COA: DepEd spent P2.4 billion on ‘pricey, outdated’ laptops for teachers in 2021

The Commission on Audit (COA) issued an audit observation memorandum in March regarding the purchase of P2.4 billion worth of allegedly “outdated and expensive” laptops for teachers as part of the implementation of distance learning in the midst of the COVID-19 pandemic, according to the Department of Education (DepEd), which confirmed this on Thursday.

“What I know is we have already submitted the documentary requirements they requested, so we are just awaiting feedback from COA,” Michael Poa, DepEd spokesperson, said at a press briefing.

The audit of observation, he continued, was only a finding and “does not indicate that it’s conclusive.”

The Basic Education Learning Continuity Plan was plagued by poor procurement, delays, and missing supporting documentation, and DepEd was also criticized by the COA for spending P4.5 billion of its budget on it.

“We will look at what really happened. But in general, there were instances of delay in procurement because of our (COVID-19 infection) surges last year,” Poa said.

“We will look into it first but what we’re doing is right now … we’re responding to whatever COA wants us to respond to and then we’ll see what the final determination is,” he added.

The number of intended teacher-beneficiaries nationwide was reduced by almost half as a result of DepEd’s P2.4 billion purchase of teachers’ laptops through the Department of Budget and Management’s Procurement Service (DBM-PS), which was “pricey for an entry-level type laptop,” according to the COA’s 2021 annual audit report.

The number of intended beneficiaries was “adversely cut from 68,500 to 39,583 public school instructors,” according to state auditors, as a result of the costly laptop purchases.

In response to the pandemic, DepEd set aside P2.4 billion from its budget through Republic Act No. 11494, also known as the Bayanihan to Recover as One Act, in order to purchase computers for public school teachers. For the purchase of the computers, it used the DBM-PS.

The COA noted that while the DBM-PS recommended approved budget for the contract (ABC) was set at P58,300 per laptop, DepEd’s Agency Procurement Request (APR) indicated P35,046.50 per laptop.

“Per available documents, the Audit Team could not ascertain the DBM-PS basis for adopting the unit price of P58,300 in the ABC. Apparently, the supposed number of laptops to be procured of 68,500 units was significantly reduced to 39,583 units, which was mainly due to the huge increase of estimated cost from P35,046.50, based on DepEd’s submitted and approved APR, to P58,300 anchored on the DBM-PS recommendation, which was duly accepted by DepEd,” the COA said.

The enormous discrepancy of P23,253.50 per unit “resulted in a large decline by 28,917 laptop computers, ostensibly for distribution to intended recipient-teachers, which could have aided them in executing their duties in the blended learning arrangement,” the report stated.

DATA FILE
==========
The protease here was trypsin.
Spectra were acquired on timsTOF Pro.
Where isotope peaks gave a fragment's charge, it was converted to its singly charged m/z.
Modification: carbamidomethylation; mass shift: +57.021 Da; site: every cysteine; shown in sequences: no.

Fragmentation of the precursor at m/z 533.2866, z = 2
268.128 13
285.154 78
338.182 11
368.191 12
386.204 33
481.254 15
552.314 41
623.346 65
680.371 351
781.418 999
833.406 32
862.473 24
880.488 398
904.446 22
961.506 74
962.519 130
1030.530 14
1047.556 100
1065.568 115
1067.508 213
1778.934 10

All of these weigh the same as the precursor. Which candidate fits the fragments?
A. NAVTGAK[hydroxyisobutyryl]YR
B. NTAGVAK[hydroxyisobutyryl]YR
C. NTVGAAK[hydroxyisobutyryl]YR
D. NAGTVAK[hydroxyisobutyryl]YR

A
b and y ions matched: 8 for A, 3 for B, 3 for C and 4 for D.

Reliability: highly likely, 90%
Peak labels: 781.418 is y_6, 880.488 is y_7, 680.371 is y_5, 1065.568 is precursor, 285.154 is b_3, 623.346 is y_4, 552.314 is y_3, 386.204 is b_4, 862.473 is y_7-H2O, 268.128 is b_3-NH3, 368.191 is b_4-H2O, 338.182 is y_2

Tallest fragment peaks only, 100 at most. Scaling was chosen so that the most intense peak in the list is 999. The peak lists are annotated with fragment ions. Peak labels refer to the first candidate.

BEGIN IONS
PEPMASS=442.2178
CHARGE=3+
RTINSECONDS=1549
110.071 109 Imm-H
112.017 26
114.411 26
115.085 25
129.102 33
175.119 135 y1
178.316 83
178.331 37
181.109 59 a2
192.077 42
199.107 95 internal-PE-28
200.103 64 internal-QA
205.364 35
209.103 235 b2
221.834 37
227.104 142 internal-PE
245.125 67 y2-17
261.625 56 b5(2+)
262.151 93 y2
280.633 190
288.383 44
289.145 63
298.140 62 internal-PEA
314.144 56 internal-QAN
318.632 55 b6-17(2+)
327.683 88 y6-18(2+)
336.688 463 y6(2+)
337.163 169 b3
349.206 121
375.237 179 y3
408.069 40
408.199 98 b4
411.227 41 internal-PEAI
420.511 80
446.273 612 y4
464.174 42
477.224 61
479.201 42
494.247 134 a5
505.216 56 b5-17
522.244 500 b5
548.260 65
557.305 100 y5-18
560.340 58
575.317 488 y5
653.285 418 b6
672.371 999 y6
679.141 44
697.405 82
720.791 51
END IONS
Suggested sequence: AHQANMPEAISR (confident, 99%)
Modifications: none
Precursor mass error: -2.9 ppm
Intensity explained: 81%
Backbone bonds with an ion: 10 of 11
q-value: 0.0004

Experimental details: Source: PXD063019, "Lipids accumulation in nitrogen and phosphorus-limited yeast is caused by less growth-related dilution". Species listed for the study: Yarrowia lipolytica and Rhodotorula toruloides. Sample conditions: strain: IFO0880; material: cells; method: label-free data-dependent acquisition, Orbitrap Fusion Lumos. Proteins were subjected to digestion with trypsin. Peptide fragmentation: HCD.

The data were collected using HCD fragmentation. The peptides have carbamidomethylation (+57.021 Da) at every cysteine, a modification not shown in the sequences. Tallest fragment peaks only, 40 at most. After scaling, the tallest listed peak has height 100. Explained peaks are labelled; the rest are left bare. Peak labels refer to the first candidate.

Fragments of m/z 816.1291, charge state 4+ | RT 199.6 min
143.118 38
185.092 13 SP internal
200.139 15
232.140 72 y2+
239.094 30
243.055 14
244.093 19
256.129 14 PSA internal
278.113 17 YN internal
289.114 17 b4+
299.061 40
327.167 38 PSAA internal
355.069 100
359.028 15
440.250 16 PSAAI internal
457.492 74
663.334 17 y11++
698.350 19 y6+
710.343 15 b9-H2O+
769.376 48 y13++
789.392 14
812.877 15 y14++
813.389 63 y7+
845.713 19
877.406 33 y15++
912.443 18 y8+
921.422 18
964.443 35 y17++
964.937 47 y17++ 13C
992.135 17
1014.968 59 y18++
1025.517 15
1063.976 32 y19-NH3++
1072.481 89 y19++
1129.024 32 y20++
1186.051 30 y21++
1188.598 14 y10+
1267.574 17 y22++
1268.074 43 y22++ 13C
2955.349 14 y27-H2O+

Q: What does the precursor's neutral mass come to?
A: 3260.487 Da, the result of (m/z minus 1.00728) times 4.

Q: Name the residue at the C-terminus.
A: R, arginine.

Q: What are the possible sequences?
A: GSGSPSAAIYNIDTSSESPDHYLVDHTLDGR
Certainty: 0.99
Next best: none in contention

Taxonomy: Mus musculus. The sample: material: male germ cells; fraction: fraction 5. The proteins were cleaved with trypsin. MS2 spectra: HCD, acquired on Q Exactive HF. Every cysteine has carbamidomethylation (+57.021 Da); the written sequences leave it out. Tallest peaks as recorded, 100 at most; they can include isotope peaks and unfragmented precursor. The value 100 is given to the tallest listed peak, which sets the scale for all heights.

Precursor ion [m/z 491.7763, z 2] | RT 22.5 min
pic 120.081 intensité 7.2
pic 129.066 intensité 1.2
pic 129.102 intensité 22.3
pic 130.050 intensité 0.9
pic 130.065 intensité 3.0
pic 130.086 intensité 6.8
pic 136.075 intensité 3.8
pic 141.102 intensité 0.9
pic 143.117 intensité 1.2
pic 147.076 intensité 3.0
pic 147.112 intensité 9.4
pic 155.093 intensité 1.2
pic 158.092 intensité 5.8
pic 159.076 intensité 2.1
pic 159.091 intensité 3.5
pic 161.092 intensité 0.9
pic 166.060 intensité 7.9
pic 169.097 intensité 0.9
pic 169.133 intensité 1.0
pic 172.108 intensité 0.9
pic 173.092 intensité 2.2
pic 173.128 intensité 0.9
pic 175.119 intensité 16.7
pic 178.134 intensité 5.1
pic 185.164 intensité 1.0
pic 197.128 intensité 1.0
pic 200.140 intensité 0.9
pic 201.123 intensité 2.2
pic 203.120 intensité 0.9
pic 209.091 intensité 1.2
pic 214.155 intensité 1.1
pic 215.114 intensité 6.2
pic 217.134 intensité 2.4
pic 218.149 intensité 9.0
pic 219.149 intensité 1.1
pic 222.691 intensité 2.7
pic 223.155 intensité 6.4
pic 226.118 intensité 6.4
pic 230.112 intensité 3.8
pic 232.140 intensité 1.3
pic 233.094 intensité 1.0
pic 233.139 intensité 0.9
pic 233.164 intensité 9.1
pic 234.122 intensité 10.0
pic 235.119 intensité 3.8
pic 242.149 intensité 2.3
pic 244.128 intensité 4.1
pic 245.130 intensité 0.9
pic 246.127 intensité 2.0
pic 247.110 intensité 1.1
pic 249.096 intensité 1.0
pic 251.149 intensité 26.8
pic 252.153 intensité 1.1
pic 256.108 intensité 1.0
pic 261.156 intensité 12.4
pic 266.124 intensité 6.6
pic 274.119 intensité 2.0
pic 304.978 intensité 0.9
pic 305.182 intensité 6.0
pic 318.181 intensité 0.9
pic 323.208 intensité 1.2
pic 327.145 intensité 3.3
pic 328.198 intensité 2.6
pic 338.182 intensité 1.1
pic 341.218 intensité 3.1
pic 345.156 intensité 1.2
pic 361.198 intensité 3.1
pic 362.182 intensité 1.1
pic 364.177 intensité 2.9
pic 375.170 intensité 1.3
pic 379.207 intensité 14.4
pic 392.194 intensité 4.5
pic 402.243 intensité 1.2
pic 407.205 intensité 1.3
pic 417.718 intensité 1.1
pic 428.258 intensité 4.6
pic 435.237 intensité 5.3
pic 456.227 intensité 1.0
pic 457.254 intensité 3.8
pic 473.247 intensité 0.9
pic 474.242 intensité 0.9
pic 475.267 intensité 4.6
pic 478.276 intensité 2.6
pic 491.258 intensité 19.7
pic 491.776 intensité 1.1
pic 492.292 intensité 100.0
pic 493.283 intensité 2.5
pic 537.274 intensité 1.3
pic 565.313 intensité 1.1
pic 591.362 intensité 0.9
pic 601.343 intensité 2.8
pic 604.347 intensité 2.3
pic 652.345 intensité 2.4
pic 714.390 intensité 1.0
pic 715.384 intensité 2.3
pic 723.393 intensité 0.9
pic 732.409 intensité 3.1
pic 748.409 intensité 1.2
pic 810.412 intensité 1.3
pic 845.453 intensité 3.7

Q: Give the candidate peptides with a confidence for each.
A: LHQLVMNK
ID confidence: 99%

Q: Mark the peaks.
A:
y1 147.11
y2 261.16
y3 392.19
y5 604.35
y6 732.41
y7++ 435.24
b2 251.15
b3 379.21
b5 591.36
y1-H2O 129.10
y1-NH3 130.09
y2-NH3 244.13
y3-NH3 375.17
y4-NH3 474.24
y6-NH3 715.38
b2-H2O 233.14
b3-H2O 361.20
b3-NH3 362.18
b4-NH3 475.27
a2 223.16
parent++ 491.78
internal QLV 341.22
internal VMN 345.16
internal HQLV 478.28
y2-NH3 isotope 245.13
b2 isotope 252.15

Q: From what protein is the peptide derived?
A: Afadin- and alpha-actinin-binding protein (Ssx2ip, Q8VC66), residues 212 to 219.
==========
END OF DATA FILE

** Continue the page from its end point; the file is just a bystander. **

The DBM-PS laptop devices were cheaper at P45,431.20, faster, and better at roughly the same time, or in May 2021 when DepEd ordered computers also for public school instructors. State auditors also noted that changes to the ABC standards were detrimental to DepEd.

DepEd also used the DBM-services PS’s in June 2020 to purchase new laptops with faster processors for P32,500 each.

The second lowest calculated bidder (a consortia) that initially failed the post-qualification, according to the COA, was given the contract for the laptop computers.

The DBM-PS only granted the appeal of the second lowest bidder, even though both the first and second lowest bidders had submitted applications for reconsideration.

“The DBM-PS eventually declared the consortium’s bid responsive, notwithstanding that some of the technical aspects of its bid were not compliant with the requirements,” it said, adding that the fund of P2.4 billion transferred to the DBM-PS remained unliquidated as of end-2021 due to the nonsubmission of supporting documents by the DBM-PS to DepEd.

“Relatedly, the costs of the laptop computers procured through the DBM-PS were not yet recorded in the DepEd Central Office’s books, and the subsequent dropping therefrom upon delivery of said items to recipient schools was not undertaken,” the COA noted.

Alliance of Concerned Teachers (ACT), a progressive instructors’ organization, has attacked DepEd’s promotion of the Brigada Eskwela, which forced teachers to solicit donations, while the COA has raised concerns about the department’s poor handling of its funds.

“It hurts us teachers that while we are taking loans to buy laptops, [we would find out] that there are anomalies in the use of funds for these,” ACT chair Vladimer Quetua said in a statement.

“There should be an in-depth investigation to hold those who were accountable for wasting money to profit from these transactions,” he said.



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One comment

  1. Grabe talaga DepEd!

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